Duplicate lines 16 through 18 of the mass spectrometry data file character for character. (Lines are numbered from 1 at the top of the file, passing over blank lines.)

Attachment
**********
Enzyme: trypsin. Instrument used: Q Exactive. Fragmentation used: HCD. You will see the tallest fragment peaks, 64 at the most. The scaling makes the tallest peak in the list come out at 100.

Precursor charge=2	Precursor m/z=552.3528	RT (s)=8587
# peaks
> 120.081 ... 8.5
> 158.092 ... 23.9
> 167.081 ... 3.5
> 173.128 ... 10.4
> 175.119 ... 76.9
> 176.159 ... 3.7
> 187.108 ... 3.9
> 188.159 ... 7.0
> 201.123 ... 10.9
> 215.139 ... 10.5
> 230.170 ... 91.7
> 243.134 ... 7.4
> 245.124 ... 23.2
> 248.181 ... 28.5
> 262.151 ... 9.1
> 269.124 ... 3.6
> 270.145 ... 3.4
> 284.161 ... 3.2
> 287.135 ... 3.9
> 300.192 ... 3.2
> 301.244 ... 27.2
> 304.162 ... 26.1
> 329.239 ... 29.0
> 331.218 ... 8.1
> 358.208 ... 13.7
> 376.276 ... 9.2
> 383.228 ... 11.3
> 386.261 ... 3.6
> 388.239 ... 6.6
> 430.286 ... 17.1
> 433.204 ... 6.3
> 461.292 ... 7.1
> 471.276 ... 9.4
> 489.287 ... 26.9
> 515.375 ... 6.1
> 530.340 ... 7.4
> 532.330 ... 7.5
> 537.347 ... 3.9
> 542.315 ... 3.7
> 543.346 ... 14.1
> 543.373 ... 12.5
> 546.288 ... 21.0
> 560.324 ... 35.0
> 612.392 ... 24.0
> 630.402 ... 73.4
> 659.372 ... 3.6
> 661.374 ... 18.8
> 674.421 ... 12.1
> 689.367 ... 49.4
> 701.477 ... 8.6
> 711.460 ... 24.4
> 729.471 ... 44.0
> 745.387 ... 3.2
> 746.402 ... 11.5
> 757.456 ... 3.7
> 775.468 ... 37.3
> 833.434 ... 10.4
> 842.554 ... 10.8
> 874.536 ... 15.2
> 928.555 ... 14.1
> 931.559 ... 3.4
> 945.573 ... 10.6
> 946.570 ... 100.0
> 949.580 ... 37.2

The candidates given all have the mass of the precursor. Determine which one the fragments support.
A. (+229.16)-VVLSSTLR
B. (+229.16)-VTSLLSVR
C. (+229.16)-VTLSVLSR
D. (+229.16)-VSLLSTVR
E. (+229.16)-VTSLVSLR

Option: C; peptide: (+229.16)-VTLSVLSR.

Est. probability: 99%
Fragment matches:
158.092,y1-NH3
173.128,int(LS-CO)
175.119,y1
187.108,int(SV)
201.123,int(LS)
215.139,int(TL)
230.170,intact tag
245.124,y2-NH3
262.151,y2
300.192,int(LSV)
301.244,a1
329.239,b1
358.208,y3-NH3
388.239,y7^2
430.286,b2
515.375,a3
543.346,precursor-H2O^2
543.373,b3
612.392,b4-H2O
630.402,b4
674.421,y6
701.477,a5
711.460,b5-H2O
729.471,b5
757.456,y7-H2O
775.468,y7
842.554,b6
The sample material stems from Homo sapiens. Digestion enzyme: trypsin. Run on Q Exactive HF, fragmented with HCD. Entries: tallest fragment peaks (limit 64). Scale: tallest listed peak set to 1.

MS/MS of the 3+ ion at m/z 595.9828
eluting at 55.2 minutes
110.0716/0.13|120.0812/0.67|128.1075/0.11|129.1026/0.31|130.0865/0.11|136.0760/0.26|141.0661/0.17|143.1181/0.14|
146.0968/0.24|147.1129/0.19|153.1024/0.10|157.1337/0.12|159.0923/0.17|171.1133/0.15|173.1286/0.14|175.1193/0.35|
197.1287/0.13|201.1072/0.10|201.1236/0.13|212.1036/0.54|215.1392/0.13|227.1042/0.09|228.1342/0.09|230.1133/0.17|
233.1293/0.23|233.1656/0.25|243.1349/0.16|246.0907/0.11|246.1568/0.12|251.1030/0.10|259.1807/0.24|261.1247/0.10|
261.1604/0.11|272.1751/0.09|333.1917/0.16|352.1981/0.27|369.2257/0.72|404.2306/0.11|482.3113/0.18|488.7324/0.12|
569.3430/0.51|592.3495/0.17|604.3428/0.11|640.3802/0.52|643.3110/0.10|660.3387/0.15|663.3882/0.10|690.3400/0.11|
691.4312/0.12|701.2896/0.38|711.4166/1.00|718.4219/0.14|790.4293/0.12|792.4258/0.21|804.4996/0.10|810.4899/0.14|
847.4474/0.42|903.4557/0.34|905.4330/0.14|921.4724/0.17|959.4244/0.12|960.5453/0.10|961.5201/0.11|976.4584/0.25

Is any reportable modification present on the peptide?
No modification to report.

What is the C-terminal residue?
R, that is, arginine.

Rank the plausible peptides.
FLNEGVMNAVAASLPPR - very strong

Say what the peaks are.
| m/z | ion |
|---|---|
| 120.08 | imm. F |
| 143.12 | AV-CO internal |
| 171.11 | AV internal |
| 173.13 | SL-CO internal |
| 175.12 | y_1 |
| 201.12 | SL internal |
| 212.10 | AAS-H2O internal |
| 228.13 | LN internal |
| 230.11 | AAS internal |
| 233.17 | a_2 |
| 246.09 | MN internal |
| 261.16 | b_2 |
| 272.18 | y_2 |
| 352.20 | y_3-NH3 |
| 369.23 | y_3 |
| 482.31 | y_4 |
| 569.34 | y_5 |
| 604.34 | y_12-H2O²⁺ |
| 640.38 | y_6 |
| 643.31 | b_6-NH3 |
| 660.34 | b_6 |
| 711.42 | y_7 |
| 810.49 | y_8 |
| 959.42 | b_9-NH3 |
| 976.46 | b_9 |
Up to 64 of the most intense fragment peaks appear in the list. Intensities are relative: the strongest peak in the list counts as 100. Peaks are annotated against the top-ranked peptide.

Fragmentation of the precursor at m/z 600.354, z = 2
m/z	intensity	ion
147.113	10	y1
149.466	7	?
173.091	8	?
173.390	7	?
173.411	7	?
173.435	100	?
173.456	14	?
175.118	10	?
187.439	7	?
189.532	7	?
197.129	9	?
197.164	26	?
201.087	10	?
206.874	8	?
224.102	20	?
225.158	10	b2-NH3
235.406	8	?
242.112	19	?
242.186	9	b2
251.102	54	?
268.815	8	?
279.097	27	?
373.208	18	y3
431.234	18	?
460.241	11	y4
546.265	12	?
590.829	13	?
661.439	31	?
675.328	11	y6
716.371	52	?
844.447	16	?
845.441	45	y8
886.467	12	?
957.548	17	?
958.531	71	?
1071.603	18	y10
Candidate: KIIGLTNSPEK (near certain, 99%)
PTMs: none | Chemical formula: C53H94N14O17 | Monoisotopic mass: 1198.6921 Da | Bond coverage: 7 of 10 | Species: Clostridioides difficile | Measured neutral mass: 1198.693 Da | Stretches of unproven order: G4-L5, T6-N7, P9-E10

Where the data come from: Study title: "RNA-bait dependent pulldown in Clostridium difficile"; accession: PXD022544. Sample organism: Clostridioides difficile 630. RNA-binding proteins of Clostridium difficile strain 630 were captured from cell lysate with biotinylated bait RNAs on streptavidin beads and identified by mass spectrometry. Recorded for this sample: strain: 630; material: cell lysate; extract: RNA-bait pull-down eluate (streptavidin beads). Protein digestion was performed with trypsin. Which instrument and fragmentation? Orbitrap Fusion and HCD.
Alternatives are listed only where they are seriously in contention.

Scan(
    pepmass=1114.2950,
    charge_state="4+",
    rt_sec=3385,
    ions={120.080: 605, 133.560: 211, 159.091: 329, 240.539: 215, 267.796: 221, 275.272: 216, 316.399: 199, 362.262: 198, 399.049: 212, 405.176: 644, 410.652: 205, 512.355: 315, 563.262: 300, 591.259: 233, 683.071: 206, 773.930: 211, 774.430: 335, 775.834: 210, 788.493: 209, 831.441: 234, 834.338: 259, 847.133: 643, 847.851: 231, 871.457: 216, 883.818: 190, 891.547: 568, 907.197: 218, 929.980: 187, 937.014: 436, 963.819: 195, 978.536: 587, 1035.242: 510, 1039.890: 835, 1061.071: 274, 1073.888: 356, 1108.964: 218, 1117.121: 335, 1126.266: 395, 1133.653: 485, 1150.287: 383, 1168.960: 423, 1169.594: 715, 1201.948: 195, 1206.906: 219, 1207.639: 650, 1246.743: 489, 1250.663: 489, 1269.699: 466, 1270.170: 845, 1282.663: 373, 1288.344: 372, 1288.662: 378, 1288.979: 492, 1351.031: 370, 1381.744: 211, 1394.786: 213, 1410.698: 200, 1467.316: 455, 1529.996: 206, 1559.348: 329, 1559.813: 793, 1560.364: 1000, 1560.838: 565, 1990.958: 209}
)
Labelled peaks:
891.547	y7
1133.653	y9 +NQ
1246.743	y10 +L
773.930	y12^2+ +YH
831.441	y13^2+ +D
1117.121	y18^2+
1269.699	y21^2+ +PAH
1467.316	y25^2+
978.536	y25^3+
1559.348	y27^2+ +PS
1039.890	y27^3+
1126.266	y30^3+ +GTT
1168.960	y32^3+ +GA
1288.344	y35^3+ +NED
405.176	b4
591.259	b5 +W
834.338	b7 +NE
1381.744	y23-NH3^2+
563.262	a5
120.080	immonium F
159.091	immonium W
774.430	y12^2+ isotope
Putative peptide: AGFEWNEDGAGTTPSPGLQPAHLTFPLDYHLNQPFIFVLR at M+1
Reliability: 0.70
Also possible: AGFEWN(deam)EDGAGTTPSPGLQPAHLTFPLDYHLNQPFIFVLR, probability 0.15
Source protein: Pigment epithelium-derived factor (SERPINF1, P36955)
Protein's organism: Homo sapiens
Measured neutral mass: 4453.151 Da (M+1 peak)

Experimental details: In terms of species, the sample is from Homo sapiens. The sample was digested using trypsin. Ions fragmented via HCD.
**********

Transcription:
> 245.124 ... 23.2
> 248.181 ... 28.5
> 262.151 ... 9.1